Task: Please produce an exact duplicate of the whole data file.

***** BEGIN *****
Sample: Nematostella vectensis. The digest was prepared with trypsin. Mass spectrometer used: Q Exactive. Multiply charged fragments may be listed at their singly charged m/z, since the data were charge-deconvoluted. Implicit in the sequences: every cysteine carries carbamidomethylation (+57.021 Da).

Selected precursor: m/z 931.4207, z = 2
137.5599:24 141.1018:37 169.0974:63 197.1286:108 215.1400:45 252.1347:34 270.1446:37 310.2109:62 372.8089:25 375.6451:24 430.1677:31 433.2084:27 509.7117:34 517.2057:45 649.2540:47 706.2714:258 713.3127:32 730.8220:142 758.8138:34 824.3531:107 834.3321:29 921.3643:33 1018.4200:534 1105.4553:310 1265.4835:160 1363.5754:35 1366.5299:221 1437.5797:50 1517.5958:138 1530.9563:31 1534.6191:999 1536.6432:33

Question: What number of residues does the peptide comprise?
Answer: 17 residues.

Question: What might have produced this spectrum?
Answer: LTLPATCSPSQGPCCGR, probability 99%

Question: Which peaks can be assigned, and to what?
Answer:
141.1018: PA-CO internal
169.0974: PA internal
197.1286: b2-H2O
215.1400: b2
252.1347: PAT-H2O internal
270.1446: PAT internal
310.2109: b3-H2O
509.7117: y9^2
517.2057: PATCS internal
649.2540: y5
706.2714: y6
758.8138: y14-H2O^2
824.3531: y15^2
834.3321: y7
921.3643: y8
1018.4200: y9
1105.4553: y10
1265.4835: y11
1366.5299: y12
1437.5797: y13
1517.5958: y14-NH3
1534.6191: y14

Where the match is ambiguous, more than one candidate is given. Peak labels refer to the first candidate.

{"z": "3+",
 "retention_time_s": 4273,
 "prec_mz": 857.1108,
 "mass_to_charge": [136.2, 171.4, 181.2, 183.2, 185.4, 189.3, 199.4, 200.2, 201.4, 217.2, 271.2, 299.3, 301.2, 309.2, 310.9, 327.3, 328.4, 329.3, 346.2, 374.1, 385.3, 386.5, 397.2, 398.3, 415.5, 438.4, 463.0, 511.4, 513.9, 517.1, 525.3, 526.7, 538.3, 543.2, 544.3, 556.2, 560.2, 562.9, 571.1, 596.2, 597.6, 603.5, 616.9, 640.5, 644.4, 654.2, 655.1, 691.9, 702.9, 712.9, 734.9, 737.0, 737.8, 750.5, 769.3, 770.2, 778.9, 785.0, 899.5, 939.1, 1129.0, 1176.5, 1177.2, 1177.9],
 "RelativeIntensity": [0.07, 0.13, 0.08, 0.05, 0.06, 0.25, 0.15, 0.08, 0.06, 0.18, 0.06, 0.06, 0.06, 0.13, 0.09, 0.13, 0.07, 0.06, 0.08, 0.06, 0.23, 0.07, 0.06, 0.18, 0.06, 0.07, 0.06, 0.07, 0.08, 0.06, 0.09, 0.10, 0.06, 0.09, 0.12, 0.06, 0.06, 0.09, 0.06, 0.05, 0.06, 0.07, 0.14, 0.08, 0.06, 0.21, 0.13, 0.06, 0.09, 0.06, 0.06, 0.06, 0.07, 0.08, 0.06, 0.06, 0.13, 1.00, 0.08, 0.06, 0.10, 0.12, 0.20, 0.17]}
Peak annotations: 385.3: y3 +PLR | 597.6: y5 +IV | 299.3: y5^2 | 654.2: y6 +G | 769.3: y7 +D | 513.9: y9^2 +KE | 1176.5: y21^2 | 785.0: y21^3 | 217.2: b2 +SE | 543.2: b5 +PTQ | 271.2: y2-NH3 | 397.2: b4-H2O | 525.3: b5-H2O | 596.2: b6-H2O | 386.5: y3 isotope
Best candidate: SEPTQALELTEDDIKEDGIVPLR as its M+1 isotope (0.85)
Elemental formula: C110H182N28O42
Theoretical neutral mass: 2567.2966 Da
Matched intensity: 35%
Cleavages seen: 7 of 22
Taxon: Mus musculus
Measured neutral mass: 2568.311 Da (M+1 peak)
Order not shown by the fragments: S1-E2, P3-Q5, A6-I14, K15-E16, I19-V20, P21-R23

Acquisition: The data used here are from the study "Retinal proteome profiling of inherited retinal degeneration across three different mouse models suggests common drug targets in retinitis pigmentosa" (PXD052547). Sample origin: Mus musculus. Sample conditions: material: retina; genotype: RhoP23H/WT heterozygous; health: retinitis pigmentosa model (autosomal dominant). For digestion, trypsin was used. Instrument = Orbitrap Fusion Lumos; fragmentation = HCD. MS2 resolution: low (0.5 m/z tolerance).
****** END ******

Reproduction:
Sample: Nematostella vectensis. The digest was prepared with trypsin. Mass spectrometer used: Q Exactive. Multiply charged fragments may be listed at their singly charged m/z, since the data were charge-deconvoluted. Implicit in the sequences: every cysteine carries carbamidomethylation (+57.021 Da).

Selected precursor: m/z 931.4207, z = 2
137.5599:24 141.1018:37 169.0974:63 197.1286:108 215.1400:45 252.1347:34 270.1446:37 310.2109:62 372.8089:25 375.6451:24 430.1677:31 433.2084:27 509.7117:34 517.2057:45 649.2540:47 706.2714:258 713.3127:32 730.8220:142 758.8138:34 824.3531:107 834.3321:29 921.3643:33 1018.4200:534 1105.4553:310 1265.4835:160 1363.5754:35 1366.5299:221 1437.5797:50 1517.5958:138 1530.9563:31 1534.6191:999 1536.6432:33

Question: What number of residues does the peptide comprise?
Answer: 17 residues.

Question: What might have produced this spectrum?
Answer: LTLPATCSPSQGPCCGR, probability 99%

Question: Which peaks can be assigned, and to what?
Answer:
141.1018: PA-CO internal
169.0974: PA internal
197.1286: b2-H2O
215.1400: b2
252.1347: PAT-H2O internal
270.1446: PAT internal
310.2109: b3-H2O
509.7117: y9^2
517.2057: PATCS internal
649.2540: y5
706.2714: y6
758.8138: y14-H2O^2
824.3531: y15^2
834.3321: y7
921.3643: y8
1018.4200: y9
1105.4553: y10
1265.4835: y11
1366.5299: y12
1437.5797: y13
1517.5958: y14-NH3
1534.6191: y14

Where the match is ambiguous, more than one candidate is given. Peak labels refer to the first candidate.

{"z": "3+",
 "retention_time_s": 4273,
 "prec_mz": 857.1108,
 "mass_to_charge": [136.2, 171.4, 181.2, 183.2, 185.4, 189.3, 199.4, 200.2, 201.4, 217.2, 271.2, 299.3, 301.2, 309.2, 310.9, 327.3, 328.4, 329.3, 346.2, 374.1, 385.3, 386.5, 397.2, 398.3, 415.5, 438.4, 463.0, 511.4, 513.9, 517.1, 525.3, 526.7, 538.3, 543.2, 544.3, 556.2, 560.2, 562.9, 571.1, 596.2, 597.6, 603.5, 616.9, 640.5, 644.4, 654.2, 655.1, 691.9, 702.9, 712.9, 734.9, 737.0, 737.8, 750.5, 769.3, 770.2, 778.9, 785.0, 899.5, 939.1, 1129.0, 1176.5, 1177.2, 1177.9],
 "RelativeIntensity": [0.07, 0.13, 0.08, 0.05, 0.06, 0.25, 0.15, 0.08, 0.06, 0.18, 0.06, 0.06, 0.06, 0.13, 0.09, 0.13, 0.07, 0.06, 0.08, 0.06, 0.23, 0.07, 0.06, 0.18, 0.06, 0.07, 0.06, 0.07, 0.08, 0.06, 0.09, 0.10, 0.06, 0.09, 0.12, 0.06, 0.06, 0.09, 0.06, 0.05, 0.06, 0.07, 0.14, 0.08, 0.06, 0.21, 0.13, 0.06, 0.09, 0.06, 0.06, 0.06, 0.07, 0.08, 0.06, 0.06, 0.13, 1.00, 0.08, 0.06, 0.10, 0.12, 0.20, 0.17]}
Peak annotations: 385.3: y3 +PLR | 597.6: y5 +IV | 299.3: y5^2 | 654.2: y6 +G | 769.3: y7 +D | 513.9: y9^2 +KE | 1176.5: y21^2 | 785.0: y21^3 | 217.2: b2 +SE | 543.2: b5 +PTQ | 271.2: y2-NH3 | 397.2: b4-H2O | 525.3: b5-H2O | 596.2: b6-H2O | 386.5: y3 isotope
Best candidate: SEPTQALELTEDDIKEDGIVPLR as its M+1 isotope (0.85)
Elemental formula: C110H182N28O42
Theoretical neutral mass: 2567.2966 Da
Matched intensity: 35%
Cleavages seen: 7 of 22
Taxon: Mus musculus
Measured neutral mass: 2568.311 Da (M+1 peak)
Order not shown by the fragments: S1-E2, P3-Q5, A6-I14, K15-E16, I19-V20, P21-R23

Acquisition: The data used here are from the study "Retinal proteome profiling of inherited retinal degeneration across three different mouse models suggests common drug targets in retinitis pigmentosa" (PXD052547). Sample origin: Mus musculus. Sample conditions: material: retina; genotype: RhoP23H/WT heterozygous; health: retinitis pigmentosa model (autosomal dominant). For digestion, trypsin was used. Instrument = Orbitrap Fusion Lumos; fragmentation = HCD. MS2 resolution: low (0.5 m/z tolerance).